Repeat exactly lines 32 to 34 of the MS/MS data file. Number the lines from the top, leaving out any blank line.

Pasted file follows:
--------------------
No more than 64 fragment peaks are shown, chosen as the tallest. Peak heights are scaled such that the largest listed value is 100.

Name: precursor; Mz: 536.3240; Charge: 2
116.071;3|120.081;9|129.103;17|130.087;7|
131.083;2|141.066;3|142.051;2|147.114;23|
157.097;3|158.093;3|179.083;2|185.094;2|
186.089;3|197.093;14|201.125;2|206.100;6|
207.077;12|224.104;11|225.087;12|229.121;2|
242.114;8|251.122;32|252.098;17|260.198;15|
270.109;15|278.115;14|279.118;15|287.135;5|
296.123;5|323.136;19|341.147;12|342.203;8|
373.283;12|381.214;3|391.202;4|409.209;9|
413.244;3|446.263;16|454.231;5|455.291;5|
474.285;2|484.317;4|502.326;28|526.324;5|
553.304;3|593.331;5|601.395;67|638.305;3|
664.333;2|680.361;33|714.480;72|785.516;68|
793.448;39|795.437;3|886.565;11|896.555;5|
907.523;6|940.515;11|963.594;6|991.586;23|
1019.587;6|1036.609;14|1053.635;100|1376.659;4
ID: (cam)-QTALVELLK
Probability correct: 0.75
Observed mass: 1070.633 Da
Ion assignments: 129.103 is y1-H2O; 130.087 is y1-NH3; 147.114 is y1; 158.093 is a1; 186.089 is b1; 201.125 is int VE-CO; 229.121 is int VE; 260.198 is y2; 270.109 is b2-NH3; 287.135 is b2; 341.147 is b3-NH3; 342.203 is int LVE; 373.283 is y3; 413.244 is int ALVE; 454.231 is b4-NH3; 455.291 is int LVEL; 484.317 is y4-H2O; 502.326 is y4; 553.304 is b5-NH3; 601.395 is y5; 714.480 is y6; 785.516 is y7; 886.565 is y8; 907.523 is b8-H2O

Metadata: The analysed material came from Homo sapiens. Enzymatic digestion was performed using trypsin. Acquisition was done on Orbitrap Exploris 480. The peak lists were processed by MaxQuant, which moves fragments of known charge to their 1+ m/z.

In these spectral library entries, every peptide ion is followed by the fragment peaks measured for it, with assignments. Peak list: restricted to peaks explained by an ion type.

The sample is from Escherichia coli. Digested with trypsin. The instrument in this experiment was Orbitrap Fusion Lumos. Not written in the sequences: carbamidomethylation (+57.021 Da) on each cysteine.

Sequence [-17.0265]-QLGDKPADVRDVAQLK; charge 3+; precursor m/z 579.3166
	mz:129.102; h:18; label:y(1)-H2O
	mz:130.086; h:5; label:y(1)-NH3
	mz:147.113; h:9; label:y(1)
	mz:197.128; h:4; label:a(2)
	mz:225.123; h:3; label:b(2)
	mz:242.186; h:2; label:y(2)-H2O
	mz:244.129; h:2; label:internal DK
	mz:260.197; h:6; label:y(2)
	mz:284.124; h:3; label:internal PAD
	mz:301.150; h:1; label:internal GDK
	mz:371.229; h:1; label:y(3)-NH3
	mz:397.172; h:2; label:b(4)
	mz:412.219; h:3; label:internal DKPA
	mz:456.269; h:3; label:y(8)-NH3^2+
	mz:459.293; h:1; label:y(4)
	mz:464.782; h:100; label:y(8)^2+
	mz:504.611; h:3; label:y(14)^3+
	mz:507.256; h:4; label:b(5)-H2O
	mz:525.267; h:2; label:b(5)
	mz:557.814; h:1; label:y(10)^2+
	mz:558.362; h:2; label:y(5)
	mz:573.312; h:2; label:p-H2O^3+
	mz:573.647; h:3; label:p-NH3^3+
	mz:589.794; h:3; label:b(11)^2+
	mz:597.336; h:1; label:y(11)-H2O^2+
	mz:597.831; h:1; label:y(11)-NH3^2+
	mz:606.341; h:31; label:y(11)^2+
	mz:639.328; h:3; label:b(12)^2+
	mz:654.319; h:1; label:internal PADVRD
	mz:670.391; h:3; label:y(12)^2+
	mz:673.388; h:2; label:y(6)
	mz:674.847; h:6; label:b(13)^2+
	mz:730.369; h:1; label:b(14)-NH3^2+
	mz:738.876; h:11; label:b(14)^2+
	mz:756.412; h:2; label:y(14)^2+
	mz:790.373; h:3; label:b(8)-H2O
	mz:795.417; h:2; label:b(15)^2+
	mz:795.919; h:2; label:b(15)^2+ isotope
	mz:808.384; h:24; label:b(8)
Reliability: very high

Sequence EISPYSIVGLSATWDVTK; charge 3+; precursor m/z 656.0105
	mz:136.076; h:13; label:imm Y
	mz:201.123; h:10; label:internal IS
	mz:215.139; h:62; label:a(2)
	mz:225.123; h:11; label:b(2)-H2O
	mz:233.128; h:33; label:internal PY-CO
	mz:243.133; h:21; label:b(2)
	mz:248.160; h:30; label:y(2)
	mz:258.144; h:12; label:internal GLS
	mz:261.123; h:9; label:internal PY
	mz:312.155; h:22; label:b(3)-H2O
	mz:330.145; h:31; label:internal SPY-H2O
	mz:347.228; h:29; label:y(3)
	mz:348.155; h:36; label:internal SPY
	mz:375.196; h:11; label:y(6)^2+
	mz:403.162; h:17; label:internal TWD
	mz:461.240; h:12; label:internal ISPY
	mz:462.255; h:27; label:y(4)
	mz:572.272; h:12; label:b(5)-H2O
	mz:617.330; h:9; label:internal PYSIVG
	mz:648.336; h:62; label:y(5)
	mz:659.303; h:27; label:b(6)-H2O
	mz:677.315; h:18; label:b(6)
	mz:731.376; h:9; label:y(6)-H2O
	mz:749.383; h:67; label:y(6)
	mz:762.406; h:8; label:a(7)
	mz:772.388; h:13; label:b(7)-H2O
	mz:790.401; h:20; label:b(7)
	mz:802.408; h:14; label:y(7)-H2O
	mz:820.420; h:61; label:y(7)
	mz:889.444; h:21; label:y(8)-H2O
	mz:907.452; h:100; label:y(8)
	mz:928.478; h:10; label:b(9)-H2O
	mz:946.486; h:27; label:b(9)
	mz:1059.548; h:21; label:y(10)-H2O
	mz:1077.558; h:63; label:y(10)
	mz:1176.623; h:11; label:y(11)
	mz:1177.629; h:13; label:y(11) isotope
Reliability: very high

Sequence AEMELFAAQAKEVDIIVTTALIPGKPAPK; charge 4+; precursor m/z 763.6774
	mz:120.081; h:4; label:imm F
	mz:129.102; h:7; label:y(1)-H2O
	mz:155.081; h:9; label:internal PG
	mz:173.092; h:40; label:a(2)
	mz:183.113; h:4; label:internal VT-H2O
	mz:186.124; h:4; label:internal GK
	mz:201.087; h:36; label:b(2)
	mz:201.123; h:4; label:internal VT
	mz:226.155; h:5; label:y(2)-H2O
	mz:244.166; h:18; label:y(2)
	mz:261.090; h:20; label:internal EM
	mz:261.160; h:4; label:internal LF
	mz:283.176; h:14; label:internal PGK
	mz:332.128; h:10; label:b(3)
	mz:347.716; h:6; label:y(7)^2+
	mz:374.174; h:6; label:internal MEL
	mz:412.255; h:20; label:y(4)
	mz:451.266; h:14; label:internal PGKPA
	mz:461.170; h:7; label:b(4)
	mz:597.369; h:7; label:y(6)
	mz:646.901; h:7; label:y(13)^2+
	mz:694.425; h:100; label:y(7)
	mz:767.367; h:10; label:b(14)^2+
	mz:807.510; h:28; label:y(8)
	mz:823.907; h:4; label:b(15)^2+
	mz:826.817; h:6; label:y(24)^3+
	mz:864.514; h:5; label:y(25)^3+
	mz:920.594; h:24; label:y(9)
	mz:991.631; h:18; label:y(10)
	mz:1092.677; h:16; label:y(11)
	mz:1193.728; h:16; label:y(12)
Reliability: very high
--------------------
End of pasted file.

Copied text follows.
	mz:242.186; h:2; label:y(2)-H2O
	mz:244.129; h:2; label:internal DK
	mz:260.197; h:6; label:y(2)